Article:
Am I using the proper attribute/element to property represent the type of data I want to represent?
<b> is used for presentation of bold elements.

Am I using the attribute/element only for display purposes? If yes, can the element be removed and the parent element styled using CSS?
Since <b> is presentational and I am using it for presentation, yes. And since the <b> element affects the whole of <label>, it can be removed and style be applied to the <label>.

Semantic HTML's goal is not to simplify design and redesign or to avoid inline styling, but to help a parser understand what that particular tag represent in your document. That way, applications can be created (ie.: search engine) to intelligently decide what your content signify and to classify it accordingly.

Therefore, it makes sense to use the CSS property content: to add quotes around text located in a <q> tag (it has no value to the data contained in your document other that presentation), but no sense to the use the same CSS property to add a © symbol in your footer as it does have a value in your data.

Same applies to attributes. Using the width and height attribute on an <img> tag representing an icon at size 16x16 makes semantic sense as it is important to understand the meaning of the <img> tag (an icon can have different representations depending on the size it is displayed at). Using the same attributes on an <img> tag representing a thumbnail of an larger image does not.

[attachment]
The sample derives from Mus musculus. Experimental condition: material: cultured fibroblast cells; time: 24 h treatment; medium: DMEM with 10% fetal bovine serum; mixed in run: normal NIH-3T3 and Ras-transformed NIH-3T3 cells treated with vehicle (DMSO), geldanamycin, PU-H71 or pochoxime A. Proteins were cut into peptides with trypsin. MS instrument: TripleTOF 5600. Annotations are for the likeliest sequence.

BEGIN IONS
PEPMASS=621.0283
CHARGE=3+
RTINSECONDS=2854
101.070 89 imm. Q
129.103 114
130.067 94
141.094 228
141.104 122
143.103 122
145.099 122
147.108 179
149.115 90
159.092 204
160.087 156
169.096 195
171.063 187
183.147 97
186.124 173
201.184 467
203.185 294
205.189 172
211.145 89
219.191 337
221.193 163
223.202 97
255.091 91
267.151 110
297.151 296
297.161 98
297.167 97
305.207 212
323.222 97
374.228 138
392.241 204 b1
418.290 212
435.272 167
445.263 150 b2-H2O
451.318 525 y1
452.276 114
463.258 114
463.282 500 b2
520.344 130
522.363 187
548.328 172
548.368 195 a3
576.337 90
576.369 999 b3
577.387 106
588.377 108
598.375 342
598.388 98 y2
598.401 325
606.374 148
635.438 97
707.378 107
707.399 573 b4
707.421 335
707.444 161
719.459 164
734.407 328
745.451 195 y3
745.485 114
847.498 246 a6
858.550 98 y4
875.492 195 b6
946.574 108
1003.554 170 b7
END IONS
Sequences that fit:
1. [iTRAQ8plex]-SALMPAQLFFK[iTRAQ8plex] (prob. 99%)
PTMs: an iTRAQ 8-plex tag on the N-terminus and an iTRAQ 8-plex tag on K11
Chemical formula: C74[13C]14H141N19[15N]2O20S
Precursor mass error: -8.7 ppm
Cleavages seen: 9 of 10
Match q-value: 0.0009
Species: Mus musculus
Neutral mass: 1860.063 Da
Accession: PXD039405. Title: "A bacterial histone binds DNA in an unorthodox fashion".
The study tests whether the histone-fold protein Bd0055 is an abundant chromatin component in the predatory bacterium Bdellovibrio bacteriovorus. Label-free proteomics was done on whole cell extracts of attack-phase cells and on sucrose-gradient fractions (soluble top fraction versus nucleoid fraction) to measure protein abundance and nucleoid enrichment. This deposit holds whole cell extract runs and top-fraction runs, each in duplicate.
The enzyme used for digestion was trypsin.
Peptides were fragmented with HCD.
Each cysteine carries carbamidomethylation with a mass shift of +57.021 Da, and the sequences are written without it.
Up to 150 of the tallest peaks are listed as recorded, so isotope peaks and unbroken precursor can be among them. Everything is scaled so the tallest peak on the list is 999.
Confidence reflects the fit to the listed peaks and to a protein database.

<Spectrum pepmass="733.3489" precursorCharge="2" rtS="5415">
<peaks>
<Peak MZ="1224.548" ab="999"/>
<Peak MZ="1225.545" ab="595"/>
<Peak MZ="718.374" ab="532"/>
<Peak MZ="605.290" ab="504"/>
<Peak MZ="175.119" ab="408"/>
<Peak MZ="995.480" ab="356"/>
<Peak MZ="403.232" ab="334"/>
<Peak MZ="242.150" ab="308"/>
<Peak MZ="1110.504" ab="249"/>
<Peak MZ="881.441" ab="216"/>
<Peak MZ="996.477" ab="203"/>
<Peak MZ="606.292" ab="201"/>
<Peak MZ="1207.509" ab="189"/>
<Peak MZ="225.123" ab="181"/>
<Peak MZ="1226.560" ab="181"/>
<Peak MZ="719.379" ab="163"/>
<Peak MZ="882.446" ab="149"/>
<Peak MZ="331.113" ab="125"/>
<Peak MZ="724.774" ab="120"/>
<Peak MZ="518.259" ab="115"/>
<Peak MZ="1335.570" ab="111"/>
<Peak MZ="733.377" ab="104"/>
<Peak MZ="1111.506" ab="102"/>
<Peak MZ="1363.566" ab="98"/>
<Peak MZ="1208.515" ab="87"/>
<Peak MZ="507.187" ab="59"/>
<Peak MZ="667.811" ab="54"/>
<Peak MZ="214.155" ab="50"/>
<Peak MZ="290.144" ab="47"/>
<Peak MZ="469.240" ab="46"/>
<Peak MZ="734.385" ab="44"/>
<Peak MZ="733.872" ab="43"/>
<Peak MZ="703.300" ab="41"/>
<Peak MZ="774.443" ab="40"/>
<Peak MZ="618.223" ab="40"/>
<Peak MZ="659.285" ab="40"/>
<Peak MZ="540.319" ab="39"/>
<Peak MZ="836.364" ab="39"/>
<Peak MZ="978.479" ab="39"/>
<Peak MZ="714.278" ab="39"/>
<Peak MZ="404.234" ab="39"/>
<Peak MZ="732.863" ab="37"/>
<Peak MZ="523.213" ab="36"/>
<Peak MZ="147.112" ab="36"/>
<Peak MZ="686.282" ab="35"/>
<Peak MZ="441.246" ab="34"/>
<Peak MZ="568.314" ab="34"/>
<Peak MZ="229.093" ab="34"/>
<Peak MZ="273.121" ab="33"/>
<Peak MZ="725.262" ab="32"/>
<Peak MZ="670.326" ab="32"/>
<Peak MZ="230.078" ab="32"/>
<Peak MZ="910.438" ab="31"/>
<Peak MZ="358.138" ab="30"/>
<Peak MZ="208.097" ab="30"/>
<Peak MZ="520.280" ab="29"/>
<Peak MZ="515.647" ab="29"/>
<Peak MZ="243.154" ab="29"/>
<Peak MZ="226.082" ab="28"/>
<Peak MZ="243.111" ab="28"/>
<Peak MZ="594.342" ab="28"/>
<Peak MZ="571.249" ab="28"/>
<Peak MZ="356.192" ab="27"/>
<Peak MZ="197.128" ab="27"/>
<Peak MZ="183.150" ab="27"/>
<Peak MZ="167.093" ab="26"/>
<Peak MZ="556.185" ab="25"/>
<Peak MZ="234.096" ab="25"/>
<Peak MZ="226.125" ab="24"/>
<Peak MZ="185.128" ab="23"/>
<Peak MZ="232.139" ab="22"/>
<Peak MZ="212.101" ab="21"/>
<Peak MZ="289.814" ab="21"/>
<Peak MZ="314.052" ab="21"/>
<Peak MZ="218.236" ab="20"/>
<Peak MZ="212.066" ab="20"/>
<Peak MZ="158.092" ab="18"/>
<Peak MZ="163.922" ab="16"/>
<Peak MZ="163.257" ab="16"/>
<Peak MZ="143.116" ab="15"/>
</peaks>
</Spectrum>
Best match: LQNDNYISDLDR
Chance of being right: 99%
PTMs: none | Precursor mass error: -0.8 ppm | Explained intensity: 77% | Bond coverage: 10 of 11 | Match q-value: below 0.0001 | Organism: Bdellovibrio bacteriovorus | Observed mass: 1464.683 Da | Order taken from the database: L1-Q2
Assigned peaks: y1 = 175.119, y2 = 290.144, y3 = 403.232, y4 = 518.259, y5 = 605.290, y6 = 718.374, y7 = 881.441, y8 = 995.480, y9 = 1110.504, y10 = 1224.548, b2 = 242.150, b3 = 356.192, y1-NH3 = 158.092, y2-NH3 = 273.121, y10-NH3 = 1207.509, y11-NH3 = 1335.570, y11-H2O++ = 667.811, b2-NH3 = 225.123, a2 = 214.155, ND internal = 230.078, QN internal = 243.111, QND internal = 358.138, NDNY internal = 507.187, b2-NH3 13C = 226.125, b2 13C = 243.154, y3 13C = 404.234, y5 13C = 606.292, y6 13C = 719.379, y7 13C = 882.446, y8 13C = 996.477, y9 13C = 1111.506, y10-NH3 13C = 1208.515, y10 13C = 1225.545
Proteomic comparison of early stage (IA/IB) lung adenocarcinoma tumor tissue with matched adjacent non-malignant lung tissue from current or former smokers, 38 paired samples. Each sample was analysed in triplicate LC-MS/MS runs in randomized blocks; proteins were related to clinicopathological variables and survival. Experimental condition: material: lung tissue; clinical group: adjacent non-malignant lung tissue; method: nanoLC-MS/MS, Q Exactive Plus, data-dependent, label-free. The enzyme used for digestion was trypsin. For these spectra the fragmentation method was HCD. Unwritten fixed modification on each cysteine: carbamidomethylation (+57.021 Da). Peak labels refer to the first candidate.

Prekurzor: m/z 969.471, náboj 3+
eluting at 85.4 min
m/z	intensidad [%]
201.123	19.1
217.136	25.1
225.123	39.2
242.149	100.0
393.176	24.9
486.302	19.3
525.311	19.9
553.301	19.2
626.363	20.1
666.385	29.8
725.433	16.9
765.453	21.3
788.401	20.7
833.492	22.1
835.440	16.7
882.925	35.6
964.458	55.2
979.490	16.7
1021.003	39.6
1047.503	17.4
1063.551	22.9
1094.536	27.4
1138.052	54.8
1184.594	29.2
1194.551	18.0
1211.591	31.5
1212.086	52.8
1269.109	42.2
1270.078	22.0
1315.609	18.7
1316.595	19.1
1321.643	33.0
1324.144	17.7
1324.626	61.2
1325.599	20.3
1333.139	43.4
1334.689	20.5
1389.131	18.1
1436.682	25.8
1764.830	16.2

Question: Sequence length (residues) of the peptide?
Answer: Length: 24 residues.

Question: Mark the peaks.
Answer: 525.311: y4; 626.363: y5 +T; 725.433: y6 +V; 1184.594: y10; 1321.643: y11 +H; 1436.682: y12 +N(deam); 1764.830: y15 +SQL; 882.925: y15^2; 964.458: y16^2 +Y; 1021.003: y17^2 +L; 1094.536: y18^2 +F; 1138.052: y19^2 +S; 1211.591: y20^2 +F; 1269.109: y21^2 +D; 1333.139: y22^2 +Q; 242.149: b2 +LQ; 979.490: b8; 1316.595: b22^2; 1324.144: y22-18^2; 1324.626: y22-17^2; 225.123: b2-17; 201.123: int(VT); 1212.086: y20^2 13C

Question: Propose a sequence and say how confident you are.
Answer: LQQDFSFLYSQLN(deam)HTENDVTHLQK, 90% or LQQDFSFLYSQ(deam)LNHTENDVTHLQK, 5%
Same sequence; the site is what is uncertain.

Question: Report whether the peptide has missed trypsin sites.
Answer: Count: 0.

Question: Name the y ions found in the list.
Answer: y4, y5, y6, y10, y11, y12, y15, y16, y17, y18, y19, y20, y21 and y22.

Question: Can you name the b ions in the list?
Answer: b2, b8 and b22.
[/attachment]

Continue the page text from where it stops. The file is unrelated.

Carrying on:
Sometimes you will need to add non-semantic elements to be able to achieve your wanted presentation, but usually those are avoidable.

There are no wrong elements. There are wrong uses of particular elements. <b> should not be used when adding emphasis. <small> should be used for legal sub-text, not to make text smaller (see HTML5 - Section 4.6.4 for why), etc... All elements have a particular usage scenario and they all represent data (minus presentational elements, but they do have a use in some cases). No elements should be set aside.

Attributes are a different thing. Most the attributes are presentational in nature. Attributes such as <img border> and <body fgcolor> rarely have signification in the data you are representing therefore you should not use them (except in those rare cases).